Our last blog, “We Don’t Want to Survive. We Want to Live.” tells Alya’s story, a young woman from Ukraine who has been doing volunteer work since the start of Russia’s war. She’s now living in her hometown of Serhiivka helping those in need.
Alya has recently established a legal non-profit organization, “Faith and Mercy,” to raise funds and source supplies to support the small community in Serhiivka that is suffering not only from the effects of the war on the whole country, but also from two brutal missile attacks on civilian homes and recreational centers.
Listen to our interview with Alya. She shares her experience living in Kharkiv as the Russian’s attacked and reflects on how the war has changed her. She also shares information on “Faith and Mercy” and the aid that’s urgently needed in Serhiivka.
Serhiivka isn’t on the front lines, but the situation is still dire for many people living there following Russia’s missile strikes in early July.
Serhiivka is a picturesque town in southwestern Ukraine on the Black Sea coast. On July 1st, Serhiivka was hit by two Russian missile strikes. A tourist destination with no military activity in the area at the time, Serhiivka was an unexpected target. Russia’s attack on Serhiivka left over twenty people dead and many more injured. The strikes devastated the town. This was a clear attack on the civilian population and clear evidence of war crimes.
In addition to the tragic death toll, the injured, and the devastation to buildings and infrastructure, another major roadblock—literally—that Serhiivka is facing is that it is cut off from the larger part Ukraine. Access is a bridge over a river, and the Russians had already destroyed that lifeline. The primary way to get into the town now is to go through Moldova, where a temporary corridor has been opened up.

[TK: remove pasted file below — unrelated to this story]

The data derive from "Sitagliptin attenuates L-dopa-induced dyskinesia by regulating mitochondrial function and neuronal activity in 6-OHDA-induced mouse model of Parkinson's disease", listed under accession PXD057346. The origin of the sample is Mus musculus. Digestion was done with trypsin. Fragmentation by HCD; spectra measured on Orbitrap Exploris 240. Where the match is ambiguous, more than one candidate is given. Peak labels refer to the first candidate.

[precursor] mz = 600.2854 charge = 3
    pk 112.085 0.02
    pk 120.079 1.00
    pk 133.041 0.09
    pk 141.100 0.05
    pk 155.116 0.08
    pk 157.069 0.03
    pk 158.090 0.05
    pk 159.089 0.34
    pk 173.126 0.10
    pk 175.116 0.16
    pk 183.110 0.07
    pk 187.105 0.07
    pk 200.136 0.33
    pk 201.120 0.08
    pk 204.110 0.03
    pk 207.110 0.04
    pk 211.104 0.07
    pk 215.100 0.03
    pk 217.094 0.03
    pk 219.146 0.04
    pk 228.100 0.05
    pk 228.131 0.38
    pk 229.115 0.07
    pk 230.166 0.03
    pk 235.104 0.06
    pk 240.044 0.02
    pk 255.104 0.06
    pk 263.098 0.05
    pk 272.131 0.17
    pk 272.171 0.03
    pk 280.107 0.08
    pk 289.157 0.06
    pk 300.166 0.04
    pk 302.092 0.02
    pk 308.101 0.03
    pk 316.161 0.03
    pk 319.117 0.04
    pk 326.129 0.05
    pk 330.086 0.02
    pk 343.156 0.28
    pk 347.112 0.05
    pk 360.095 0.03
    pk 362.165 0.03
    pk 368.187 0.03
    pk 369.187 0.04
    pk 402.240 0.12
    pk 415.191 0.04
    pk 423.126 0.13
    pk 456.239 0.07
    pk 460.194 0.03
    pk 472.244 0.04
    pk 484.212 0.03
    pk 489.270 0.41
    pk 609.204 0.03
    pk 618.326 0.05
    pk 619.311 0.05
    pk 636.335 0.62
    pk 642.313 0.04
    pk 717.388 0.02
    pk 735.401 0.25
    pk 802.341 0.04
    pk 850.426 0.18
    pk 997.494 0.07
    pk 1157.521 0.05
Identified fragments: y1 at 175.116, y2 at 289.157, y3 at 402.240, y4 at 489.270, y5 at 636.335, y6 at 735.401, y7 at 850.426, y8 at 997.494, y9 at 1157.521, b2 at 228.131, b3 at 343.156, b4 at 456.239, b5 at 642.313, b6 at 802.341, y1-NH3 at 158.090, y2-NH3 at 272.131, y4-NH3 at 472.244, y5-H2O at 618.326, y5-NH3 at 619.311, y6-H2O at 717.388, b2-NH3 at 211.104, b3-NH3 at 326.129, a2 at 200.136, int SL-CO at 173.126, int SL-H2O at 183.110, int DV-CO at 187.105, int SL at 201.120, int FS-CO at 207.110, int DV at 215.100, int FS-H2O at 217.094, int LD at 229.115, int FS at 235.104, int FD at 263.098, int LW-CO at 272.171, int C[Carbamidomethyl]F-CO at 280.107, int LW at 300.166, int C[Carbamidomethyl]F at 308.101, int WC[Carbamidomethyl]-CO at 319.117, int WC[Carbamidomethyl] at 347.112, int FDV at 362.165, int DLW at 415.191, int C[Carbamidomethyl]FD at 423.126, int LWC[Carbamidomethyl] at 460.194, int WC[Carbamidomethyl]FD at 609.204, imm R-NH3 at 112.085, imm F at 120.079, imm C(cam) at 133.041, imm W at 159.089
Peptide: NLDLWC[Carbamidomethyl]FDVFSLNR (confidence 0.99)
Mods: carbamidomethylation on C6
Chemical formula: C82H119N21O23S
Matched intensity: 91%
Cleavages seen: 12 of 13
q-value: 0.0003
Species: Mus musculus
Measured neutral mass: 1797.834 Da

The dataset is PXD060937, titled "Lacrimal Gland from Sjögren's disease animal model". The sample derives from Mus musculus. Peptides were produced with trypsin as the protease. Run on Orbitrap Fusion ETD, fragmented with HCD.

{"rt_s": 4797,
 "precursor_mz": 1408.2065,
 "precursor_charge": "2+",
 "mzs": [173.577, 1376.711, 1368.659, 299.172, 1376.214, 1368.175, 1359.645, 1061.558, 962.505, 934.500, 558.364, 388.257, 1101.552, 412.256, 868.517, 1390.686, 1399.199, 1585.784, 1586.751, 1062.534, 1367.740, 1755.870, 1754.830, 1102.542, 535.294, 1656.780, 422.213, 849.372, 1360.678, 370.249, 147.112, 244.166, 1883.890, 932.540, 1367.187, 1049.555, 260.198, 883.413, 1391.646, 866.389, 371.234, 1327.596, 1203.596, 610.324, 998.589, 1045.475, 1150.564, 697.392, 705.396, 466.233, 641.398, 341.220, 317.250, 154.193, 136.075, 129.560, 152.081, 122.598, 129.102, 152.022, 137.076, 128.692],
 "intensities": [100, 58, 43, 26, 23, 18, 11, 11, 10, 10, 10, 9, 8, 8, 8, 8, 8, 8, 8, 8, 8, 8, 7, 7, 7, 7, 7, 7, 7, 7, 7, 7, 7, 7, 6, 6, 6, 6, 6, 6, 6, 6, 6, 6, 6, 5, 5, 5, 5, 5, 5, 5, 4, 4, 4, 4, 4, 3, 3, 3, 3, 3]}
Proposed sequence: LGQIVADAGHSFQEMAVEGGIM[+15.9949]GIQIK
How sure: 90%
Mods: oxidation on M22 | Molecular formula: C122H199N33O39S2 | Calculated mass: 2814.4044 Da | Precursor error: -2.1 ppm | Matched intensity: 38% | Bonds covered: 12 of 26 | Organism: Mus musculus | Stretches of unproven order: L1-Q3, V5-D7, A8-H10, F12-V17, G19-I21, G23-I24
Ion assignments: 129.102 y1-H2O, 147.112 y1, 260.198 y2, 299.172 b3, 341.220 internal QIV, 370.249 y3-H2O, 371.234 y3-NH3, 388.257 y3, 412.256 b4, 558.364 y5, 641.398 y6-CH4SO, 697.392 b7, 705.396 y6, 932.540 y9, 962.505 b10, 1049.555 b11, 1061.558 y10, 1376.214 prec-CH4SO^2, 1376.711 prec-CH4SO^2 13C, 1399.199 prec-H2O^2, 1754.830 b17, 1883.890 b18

Many people who were able to leave Serhiivka have gone, but Alya is desperately trying to get supplies to the people who stayed. She recently established the non-profit “Faith and Mercy” to raise funds to help with this effort.
The people of Serhiivka have several urgent needs.
- Many of the survivors of the missile strikes were seriously injured and are still in need of medical support.
- The harsh winter is already taking its toll as temperatures drop near or below freezing. The Odesa region is one of the worst areas in terms of access to power; at the time of our interview with Alya, residents of Serhiivka were lucky to have 3 hours of power each day to warm themselves and recharge batteries for their cell phones. The people are in desperate need of anything that will help to keep them warm.
- With such limited access to power, battery-powered lamps are needed—that includes headlamps for doctors who need to treat patients, often in the dark.
- Generally speaking, the people are also struggling to get the basic essentials, including food. Since Serhiivka is a tourist destination, there are few jobs available. Remote work is impossible with no power. People have limited resources to buy what they need. Limited resources also makes it challenging for many people to get to the closest town where they can buy food, medicine, and other supplies that become available; those with cars simply can’t afford the gas to fuel them and those without can’t buy a bus ticket to get to the nearby town.
- One more essential need are starlink boosters, so that teachers can return to the classroom and the children of Serhiivka can resume proper education. Without the boosters, they can’t access the Starlink network.
Following is more information about “Faith and Mercy” and how to donate:
Faith and Mercy
67780, Ukraine, Odesa region, Bilhorod-Dnistrovsky district, Serhiivka town, Chornomorska str., 13, ap.30
Non-profit legal entity identification code: 44820015
Visit Faith and Mercy on Facebook and Instagram.
Donations can be made through Paypal to: email@example.com.